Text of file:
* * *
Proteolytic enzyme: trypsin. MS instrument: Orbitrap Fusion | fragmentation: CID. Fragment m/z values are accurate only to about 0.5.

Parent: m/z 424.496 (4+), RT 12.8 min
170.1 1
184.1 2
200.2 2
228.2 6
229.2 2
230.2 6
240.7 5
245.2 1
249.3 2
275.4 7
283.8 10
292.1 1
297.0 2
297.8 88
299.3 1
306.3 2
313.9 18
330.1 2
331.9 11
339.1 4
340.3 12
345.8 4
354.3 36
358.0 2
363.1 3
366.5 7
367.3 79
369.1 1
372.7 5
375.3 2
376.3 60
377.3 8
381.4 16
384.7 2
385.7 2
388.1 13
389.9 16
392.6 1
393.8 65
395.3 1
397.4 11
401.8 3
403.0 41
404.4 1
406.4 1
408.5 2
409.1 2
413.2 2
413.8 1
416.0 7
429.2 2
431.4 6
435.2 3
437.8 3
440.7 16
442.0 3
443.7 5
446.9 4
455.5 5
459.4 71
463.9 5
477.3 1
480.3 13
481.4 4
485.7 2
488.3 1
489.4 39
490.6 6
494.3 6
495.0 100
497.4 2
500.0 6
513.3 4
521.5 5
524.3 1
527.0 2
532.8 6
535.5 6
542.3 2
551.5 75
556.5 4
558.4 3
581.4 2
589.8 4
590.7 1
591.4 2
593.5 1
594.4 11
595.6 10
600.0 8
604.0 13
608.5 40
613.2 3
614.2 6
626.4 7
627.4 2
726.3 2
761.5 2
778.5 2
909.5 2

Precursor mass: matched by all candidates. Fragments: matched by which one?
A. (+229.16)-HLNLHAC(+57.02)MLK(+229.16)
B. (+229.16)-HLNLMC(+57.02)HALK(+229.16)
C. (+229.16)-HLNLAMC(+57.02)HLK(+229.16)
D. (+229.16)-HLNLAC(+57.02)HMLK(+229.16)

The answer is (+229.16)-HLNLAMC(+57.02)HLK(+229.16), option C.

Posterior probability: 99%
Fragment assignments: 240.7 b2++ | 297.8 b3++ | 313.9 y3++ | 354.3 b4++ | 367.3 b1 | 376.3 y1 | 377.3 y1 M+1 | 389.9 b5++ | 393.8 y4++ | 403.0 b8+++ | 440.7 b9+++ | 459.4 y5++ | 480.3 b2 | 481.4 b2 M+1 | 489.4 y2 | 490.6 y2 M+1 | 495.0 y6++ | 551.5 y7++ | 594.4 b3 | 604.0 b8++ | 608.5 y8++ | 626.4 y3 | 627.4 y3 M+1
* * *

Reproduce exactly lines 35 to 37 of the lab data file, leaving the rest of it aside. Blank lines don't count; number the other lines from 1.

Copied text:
381.4 16
384.7 2
385.7 2